Excitement is building as we get ready to share the Fathering As A Survivor series with you next month. Men openly talking about challenges of fatherhood is somewhat rare in our culture. To hear from men who have had to overcome traumatic childhoods, in order to become the kind of father they may or may not realize they were meant to be is unheard of.
That is why this particular series is so important to us. We are so encouraged by the fathers who are willing to share their answers to our questions. It is our hope that a connection with their stories will be made, and will offer validation for those who can identify.
Here’s a sneak peak at what’s to come.
Byron Hamel of Trauma Dad was one of the first fathers I thought of to include in the series, because of his raw, honest and empowering voice on the topic. When asked, “Before becoming a father, did you look forward to becoming a parent?”…he answered:
Before becoming a father, I thought long and hard about the decision. Most of what I knew about parenting came from very broken people. I felt that, because of my horror of an upbringing, my children could potentially have an awful childhood too. I loved them too much even before they existed to put them through that. For awhile, I did not want children at all. That’s something I’m going to recommend. If you don’t want to have kids, DON’T HAVE KIDS.
Ray Charles of Shatter Boys UK replied to our question, “What acts of parenting have led you to be triggered? Examples could be disciplining, bathing, showing affection/touching, etc. Have you learned anything from these triggers about your own fears, or the parts of you that still need healing?” with this:
Can’t say I had issues with any of these. I was/am strict which at the time seemed harsh to them and their mother, but they didn’t know what I knew.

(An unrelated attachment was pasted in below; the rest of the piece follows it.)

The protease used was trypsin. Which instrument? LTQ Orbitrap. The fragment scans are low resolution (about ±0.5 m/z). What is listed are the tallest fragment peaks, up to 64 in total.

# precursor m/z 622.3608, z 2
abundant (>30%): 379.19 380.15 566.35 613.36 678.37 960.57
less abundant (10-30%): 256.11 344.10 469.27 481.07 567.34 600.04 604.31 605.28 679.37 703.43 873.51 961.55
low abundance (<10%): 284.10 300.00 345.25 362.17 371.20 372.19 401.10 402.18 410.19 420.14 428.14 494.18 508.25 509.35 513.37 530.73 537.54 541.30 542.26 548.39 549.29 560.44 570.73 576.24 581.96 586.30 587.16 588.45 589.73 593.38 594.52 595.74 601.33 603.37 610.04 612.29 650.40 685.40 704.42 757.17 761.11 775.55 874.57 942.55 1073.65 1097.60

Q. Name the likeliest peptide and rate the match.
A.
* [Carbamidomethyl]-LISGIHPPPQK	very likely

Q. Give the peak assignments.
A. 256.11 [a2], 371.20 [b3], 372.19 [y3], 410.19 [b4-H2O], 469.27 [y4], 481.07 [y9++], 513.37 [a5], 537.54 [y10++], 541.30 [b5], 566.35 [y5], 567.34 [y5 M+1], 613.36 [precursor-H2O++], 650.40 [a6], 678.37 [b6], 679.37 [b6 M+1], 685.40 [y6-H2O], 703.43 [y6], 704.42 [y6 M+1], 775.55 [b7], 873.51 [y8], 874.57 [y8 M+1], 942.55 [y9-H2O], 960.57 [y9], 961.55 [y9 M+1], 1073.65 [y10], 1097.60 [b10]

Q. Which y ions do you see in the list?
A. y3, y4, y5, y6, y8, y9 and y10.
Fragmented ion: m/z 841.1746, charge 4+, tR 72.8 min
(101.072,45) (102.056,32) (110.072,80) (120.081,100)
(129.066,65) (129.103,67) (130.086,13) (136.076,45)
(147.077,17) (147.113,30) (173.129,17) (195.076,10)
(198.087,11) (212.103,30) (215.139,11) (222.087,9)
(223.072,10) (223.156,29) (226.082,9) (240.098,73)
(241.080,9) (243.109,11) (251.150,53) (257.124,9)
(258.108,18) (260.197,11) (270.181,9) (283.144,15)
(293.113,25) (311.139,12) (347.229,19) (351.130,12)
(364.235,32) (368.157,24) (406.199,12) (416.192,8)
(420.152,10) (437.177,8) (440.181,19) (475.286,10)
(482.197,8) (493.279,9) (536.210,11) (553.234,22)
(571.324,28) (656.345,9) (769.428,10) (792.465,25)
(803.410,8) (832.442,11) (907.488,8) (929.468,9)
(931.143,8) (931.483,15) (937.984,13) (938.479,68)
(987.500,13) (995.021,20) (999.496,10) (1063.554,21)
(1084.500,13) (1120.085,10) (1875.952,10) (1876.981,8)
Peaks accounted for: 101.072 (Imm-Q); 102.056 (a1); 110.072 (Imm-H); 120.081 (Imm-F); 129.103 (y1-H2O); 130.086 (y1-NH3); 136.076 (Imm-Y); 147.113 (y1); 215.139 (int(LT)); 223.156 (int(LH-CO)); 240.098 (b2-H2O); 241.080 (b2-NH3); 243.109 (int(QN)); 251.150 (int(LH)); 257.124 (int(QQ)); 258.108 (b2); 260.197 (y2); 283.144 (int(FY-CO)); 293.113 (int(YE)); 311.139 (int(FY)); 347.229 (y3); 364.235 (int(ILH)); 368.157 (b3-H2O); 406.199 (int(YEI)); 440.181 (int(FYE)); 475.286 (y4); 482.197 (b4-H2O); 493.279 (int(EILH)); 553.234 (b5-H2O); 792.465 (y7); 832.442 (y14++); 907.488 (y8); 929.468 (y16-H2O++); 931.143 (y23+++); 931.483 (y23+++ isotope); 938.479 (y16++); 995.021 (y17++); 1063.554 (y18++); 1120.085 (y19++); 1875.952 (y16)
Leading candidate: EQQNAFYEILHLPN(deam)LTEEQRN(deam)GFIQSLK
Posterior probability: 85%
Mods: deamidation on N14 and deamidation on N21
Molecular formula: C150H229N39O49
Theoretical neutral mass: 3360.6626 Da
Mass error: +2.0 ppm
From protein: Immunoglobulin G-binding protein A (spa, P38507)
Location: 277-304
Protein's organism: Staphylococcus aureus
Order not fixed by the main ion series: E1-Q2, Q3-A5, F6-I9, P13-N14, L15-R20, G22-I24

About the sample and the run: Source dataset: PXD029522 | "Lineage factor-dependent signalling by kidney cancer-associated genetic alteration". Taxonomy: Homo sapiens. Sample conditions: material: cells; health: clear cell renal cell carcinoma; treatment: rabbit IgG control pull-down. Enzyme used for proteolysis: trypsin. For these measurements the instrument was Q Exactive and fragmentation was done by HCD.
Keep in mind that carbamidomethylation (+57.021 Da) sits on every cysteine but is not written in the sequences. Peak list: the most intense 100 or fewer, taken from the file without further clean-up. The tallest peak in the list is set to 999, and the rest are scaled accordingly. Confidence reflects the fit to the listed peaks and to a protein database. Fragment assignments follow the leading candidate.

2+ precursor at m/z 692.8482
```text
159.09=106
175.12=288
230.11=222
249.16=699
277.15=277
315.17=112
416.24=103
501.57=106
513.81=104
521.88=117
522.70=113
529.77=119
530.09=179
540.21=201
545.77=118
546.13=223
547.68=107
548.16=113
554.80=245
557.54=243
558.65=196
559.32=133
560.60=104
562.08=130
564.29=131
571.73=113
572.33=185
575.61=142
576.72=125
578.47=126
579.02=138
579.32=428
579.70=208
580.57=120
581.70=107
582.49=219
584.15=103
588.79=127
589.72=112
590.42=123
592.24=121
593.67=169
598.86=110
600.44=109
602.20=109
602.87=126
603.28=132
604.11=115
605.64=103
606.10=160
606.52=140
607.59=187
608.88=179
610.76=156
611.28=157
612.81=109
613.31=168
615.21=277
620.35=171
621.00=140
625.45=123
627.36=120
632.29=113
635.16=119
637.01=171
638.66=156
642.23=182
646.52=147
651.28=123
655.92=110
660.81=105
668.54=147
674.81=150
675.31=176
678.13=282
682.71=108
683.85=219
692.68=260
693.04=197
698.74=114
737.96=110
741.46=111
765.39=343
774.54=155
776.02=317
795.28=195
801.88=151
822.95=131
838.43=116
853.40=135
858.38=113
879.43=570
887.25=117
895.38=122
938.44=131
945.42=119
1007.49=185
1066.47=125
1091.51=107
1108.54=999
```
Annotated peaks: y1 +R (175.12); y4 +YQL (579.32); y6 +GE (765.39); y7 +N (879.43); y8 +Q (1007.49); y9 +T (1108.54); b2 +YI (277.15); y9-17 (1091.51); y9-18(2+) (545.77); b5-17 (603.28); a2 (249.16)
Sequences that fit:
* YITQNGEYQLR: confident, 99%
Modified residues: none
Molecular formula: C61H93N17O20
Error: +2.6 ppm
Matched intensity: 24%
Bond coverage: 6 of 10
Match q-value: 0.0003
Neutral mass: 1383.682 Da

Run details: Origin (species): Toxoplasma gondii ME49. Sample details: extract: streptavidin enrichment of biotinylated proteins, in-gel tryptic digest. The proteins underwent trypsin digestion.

“… but they didn’t know what I knew.” I thought that was so powerful. I think even for those who have been able to talk to your partner or loved ones about your experiences leading up to parenthood, it may still feel or be impossible to help them understand. And so we’re judged. And that’s tough.
Lastly, I’ll share a quote from Jeff Glover that struck such a chord with me, for its vulnerability and ability to speak to something so many parenting survivors have in common. I just love his answer to the question: “What has surprised you most about parenthood?”
What surprised me most was that I was good enough. It surprised me that the do over was possible and that because I knew so much of what not to do it helped me to know what to do. It surprised me that even though I would freak at ANY imagined inappropriate touch or anything like it, I could play with them and wrestle and give them the attention I so wanted. It surprised me that there are ways to keep myself sane and still see them grow and be healthy.
If you are interested in participating in the Fathering as a Survivor Series, there is still time. To learn how, read our original call for submissions. We have extended the deadline until June 10th.
Joyelle and I know how craved and important this discussion is to have and to share. We are honored to bring these brave dad’s voices to our readers, and those who are searching for voices that reflect their own.
You can help us pass the mic and give father survivors an opportunity to offer their insight for new and fellow dads by sharing our call for submissions. Here’s a shortened link for easier sharing: http://bit.ly/1M8jjCJ.
We can’t wait to share these highlighted interviews in their entirety, along with the other interviews we have lined up with you through out the month of June.